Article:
Historically, there are no second acts for famous New York restaurants. Rector’s, Mama Leone’s, The Colony, The Quilted Giraffe’s, Maxwell’s Plum, Elaine’s — they all had their moment in the sun, some longer than others. Then the economy went south; or the fashionable crowd turned their pilot-fish attentions elsewhere; or the owner died; or tastes simply changed, and the institution, seemingly a permanent fixture, was unceremoniously ripped from the fabric of Gotham society. (Delmonico’s is the exception that proves the rule. New York’s first famous restaurant hop-scotched uptown, following its patrons, until it finally succumbed in 1923 at the corner of 44th Street and Fifth Avenue. Even today, it still exists in spectral form, connected to its storied past only by a name and one of the eatery’s many former addresses: 56 Beaver Street).
Gage & Tollner, however, has bucked this fatal history. The Brooklyn eating icon has managed to rise from the dead not once, but — owing to the pandemic, which shut down the city the very day in 2020 the restaurant was to open its doors — twice. That’s quite a Houdini trick for a restaurant that had been dormant for 17 years, made to suffer as shelter to transient squatters such as TGI Fridays and Arby’s while it awaited a proper rescue party.
That party turned out to be a trio of humble Red Hook restaurant and bar owners, including St. John Frizell (Fort Defiance) and husband-and-wife team Sohui Kim and Ben Schneider (The Good Fork and Insa). The tale of the discovery began with Frizell, who was compelled by his ongoing divorce proceedings to frequently visit the Supreme Court Building in downtown Brooklyn. Each time he exited the hall of justice, he wanted nothing more than a good drink. But gritty Court Street and grittier Fulton Mall had little to offer. Frizell saw an opportunity; downtown Brooklyn needed a proper bar.
Thereafter began a property search with an unlikely ending. After many a fruitless visit to various unpromising spaces, a broker led Frizell and Schneider down a suspiciously familiar block of Fulton. “Are they taking us to Gage & Tollner?” thought Frizell. They were. The magical space cast its spell and soon enough, a quixotic mission took hold of the two men.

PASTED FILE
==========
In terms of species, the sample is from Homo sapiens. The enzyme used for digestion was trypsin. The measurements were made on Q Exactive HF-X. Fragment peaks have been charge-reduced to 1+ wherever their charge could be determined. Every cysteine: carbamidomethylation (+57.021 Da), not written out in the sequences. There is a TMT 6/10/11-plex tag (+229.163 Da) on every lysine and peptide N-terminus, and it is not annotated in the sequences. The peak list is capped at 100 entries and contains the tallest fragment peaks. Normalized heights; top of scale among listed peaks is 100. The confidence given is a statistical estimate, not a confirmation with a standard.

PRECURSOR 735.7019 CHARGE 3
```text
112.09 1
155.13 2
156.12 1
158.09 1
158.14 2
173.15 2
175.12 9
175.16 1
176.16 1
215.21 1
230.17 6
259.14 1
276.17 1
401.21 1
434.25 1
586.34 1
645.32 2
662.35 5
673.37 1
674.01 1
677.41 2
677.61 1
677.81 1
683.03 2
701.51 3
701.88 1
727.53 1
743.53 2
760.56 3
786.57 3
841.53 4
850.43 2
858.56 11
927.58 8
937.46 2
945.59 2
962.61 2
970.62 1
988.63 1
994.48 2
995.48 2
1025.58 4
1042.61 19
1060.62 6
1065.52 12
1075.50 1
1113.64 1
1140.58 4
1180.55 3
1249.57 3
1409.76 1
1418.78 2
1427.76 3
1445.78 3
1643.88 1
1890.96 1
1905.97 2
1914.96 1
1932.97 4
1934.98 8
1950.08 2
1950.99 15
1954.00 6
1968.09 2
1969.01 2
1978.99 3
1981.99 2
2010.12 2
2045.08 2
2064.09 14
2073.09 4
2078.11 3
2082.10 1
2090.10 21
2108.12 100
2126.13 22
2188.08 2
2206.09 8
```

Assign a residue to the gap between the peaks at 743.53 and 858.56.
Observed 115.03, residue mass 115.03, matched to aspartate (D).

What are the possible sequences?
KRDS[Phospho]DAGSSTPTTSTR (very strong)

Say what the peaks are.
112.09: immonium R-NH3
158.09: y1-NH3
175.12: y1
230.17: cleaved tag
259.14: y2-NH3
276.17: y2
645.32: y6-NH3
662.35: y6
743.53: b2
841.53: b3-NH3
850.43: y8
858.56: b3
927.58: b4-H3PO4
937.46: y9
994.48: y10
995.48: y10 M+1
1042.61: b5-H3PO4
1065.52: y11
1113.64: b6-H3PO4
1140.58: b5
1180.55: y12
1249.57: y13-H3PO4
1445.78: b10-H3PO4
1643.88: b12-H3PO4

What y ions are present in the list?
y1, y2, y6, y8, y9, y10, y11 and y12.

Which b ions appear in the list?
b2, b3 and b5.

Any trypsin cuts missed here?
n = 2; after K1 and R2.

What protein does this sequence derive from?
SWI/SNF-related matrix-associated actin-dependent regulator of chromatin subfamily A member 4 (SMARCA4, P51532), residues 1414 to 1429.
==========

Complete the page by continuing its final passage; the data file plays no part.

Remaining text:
They called Kim. “I send you boys out for a carton of milk,” she replied, “and you come home with a cow.”
The long history of Gage & Toller begins with Gage, an oysterman. Charles M. Gage opened an eatery at 302 Fulton Street, a couple of blocks from its current location, in 1879 — when Brooklyn was still an independent city — before the “Great Mistake” of 1898, when it merged with New York. Eugene Tollner, a cigar salesman and a Gage regular, jumped on board in the 1880s. The two partners were evidently so close that Tollner named his son after his partner: Gage E. Tollner. Edward H. Gage, Charles’ brother, managed the place.
In 1892, the team moved the business to 372-374 Fulton Street, a building that stands on what was once farmland owned by Samuel Smith of Smith Street fame. There it thrived until Gage and Tollner retired in 1911 and sold the place to two gents named Alexander Hogg Cunningham and Marcus J. Ingalls. The new owners agreed to carry on in the oyster-house fashion of their predecessors. (As early as 1910, Gage & Tollner was referred to as “old-fashioned.”) Tollner, however, missed the daily swirl of society and soon un-retired. He became a fixture as manager at the restaurant. He died in 1935, at age 86, while boarding a trolley on his way to work. (Both Gage, who died in 1919, and Tollner are buried at Brooklyn’s grandiose Green-Wood Cemetery.)